Hi all, it’s a new year. Hope your 2021 is going well so far.
Things slowed down a bit over the holidays, but our modelers have finished their Miles M.18 models and they’re ready to fly. In this update, we’ll touch on details, final assembly, noseplug assembly and specifications. This will be our last build update.
Tissue covering & markings, Cowling and Landing Gear installation – we’re closing in on finishing this model!
Well, it’s been about a month since we’ve started building our 24inch wingspan Miles M.18 rubber powered flying scale models. Already, we’ve got a couple of ships nearly ready for that first test glide.
Our modelers continue to improvise a bit as they go, and as always it’s interesting to watch this play out.
Wing construction, Fuselage construction Part 2 and the first Trial Assembly
Another two weeks have passed (4 weeks total) and the builders are making good progress. All three are experienced modelers and are making minor modifications from the plan as they proceed. Such is the attraction of scratch building – the builder has the freedom to inject their own preferences into the build.
Join in on the build and/or share positive thoughts via the Comment Forum.
It’s been two weeks since we announced this online build and we’ve got 3 folks building the 24in wingspan Miles M.18 Mk2 free flight rubber scale model. Two modelers are on the East Coast and one in the Pacific Northwest. All have completed the tail framework, one has constructed the wing and two have made solid progress on fuselage construction. We’ll share some to-date pics along with some of the techniques employed so far.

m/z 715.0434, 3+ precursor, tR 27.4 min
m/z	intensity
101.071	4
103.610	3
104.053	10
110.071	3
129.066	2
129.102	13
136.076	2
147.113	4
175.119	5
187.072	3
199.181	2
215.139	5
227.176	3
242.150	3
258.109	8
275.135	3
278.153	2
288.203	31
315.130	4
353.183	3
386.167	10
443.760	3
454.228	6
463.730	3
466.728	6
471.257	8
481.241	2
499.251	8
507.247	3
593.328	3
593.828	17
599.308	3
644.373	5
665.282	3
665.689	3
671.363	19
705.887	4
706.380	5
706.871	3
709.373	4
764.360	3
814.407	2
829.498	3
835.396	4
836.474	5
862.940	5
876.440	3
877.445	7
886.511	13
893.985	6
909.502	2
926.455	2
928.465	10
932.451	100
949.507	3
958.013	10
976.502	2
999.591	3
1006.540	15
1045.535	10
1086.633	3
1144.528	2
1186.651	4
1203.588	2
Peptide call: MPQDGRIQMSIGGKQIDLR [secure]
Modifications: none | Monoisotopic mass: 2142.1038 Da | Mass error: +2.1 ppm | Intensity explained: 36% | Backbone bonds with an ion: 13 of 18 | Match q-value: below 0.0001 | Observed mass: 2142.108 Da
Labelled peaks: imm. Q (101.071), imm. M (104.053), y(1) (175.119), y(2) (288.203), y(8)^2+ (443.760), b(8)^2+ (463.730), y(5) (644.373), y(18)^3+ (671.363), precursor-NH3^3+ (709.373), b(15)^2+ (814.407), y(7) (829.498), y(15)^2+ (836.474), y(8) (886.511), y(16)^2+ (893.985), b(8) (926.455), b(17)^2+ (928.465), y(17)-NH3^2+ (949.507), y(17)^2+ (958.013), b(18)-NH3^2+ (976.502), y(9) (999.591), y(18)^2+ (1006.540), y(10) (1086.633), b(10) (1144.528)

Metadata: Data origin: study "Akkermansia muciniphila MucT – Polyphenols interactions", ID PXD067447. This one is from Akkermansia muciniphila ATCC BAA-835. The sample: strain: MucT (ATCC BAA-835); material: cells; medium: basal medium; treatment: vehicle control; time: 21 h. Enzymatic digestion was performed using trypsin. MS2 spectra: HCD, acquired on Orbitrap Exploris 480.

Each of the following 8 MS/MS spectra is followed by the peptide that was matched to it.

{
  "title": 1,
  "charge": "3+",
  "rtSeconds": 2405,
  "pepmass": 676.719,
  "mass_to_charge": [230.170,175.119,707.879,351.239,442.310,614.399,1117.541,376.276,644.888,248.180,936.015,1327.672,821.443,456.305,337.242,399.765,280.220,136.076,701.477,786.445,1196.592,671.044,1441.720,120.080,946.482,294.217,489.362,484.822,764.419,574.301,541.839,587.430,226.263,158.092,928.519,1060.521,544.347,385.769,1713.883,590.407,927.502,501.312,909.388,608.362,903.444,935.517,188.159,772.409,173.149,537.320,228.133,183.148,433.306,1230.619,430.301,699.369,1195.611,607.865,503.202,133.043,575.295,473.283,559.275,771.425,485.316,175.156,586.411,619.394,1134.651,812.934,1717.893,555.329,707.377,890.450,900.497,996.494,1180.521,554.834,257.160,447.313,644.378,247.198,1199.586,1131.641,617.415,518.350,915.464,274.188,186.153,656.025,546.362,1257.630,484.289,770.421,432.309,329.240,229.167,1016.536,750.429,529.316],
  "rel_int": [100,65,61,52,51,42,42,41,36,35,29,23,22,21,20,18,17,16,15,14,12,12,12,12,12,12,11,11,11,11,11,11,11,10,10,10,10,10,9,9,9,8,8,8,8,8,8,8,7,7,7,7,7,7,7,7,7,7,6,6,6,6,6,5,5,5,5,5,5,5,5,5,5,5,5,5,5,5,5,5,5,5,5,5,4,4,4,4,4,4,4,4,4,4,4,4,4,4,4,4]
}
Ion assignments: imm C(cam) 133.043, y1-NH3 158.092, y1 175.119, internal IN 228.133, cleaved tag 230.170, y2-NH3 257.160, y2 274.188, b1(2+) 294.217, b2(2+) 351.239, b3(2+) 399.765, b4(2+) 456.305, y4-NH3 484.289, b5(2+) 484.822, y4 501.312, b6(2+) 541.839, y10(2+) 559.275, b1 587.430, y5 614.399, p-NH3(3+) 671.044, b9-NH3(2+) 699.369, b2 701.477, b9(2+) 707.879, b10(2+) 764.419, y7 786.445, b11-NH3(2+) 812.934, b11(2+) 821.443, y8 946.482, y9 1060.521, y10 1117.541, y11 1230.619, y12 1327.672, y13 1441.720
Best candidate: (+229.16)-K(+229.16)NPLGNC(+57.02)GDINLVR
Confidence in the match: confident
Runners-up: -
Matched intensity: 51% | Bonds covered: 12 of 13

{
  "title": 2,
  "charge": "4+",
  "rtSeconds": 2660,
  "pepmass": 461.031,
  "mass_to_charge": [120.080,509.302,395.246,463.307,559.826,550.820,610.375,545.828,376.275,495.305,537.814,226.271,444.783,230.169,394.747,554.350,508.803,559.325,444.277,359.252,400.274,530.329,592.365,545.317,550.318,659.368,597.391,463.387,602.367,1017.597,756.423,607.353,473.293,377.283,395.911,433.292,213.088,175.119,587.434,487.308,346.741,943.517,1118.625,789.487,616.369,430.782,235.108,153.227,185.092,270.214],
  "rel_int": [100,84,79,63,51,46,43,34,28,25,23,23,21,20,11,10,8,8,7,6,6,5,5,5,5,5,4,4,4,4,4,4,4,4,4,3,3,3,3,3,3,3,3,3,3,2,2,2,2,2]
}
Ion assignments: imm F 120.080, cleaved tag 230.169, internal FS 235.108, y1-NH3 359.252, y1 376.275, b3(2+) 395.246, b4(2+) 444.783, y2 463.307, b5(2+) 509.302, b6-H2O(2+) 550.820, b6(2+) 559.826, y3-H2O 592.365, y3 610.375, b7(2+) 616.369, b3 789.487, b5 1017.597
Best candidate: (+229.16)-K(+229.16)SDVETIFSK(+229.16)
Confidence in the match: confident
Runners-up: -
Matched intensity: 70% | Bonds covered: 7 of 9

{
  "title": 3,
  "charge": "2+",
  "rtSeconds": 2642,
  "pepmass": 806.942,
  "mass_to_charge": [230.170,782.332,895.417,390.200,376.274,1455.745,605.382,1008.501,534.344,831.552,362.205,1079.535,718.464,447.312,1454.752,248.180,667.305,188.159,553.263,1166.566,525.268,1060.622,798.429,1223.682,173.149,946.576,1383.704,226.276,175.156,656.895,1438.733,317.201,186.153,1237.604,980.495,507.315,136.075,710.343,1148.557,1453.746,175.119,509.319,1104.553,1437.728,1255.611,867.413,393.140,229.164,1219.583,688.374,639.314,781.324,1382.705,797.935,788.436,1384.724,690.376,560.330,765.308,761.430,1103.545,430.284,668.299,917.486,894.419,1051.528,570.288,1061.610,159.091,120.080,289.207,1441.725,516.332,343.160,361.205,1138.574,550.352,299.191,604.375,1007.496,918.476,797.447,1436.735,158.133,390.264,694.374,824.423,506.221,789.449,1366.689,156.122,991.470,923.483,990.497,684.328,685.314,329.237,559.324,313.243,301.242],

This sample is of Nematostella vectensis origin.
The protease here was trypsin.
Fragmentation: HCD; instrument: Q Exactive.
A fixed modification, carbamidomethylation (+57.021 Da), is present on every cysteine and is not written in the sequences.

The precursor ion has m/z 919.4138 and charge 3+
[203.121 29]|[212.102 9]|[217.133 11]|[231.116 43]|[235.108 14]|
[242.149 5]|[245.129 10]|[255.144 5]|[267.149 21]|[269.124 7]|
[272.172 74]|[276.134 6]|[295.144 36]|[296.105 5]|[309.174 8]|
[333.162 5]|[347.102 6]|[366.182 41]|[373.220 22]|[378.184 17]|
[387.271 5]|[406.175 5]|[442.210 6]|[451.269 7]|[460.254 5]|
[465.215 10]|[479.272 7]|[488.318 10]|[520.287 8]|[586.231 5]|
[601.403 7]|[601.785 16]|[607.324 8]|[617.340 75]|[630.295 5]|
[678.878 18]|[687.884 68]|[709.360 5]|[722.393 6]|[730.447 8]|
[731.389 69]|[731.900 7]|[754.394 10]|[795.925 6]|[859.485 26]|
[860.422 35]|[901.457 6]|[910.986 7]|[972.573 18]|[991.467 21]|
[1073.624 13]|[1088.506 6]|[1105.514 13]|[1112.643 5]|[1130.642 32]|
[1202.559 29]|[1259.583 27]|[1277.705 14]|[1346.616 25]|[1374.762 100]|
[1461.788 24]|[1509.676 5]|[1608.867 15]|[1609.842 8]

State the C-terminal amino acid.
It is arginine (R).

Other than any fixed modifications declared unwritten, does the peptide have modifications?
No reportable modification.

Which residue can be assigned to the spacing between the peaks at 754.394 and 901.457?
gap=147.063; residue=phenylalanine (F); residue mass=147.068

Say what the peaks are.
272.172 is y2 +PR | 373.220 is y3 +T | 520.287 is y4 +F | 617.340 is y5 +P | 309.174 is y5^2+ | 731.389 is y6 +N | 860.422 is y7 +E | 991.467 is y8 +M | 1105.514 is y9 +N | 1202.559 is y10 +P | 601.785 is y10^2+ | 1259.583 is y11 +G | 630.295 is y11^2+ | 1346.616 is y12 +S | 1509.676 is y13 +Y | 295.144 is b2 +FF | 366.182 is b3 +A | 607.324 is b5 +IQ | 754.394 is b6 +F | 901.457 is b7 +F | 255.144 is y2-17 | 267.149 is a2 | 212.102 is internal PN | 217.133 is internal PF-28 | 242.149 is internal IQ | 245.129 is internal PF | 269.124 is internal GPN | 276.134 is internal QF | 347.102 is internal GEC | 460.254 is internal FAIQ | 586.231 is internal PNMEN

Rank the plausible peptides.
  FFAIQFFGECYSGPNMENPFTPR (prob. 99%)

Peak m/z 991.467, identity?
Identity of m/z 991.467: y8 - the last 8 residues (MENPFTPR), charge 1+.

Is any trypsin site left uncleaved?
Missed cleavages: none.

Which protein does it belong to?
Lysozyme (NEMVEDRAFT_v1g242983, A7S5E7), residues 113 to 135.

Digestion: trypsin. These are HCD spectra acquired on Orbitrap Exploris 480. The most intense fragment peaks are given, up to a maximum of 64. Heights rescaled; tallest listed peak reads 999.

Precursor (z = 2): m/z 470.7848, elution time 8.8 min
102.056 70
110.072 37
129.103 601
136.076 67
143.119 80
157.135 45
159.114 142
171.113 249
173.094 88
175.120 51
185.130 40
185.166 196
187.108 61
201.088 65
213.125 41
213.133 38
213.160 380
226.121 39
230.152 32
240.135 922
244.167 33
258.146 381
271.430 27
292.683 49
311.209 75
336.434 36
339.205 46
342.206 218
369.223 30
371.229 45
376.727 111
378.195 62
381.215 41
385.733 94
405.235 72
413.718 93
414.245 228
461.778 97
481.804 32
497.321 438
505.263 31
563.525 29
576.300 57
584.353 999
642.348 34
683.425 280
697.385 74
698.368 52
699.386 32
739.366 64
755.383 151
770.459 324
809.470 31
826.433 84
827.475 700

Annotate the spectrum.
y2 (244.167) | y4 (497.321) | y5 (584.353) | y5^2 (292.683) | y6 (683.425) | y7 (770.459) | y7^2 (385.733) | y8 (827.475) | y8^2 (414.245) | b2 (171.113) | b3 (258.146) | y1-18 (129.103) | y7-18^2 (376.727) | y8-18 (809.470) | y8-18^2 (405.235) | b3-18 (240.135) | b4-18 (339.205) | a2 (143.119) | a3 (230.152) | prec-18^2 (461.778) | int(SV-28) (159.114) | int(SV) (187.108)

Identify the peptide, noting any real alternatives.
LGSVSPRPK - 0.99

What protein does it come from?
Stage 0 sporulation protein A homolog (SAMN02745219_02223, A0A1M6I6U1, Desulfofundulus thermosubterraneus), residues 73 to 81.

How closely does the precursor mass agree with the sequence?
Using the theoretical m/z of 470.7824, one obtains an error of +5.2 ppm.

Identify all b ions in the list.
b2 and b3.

We’ll document this Build in a series of photo essay posts.
Join the Miles M.18 Build!
Join the start-to-finish Build of the Tom Nallen-designed Miles M.18 Mk2 rubber powered free flight scale model.
This relatively simple FAC Scale model will make a nice addition to your fleet. The model can also be flown in the FAC Low Wing Military Trainer event if finished in the appropriate color scheme.
We’ll document this Build in a series of photo essay style posts to the Aeromodelling blog on thegeebee.com. Why not build one along with the group and share your questions, tips and techniques, in the comment stream on the posts? We can all learn from each other.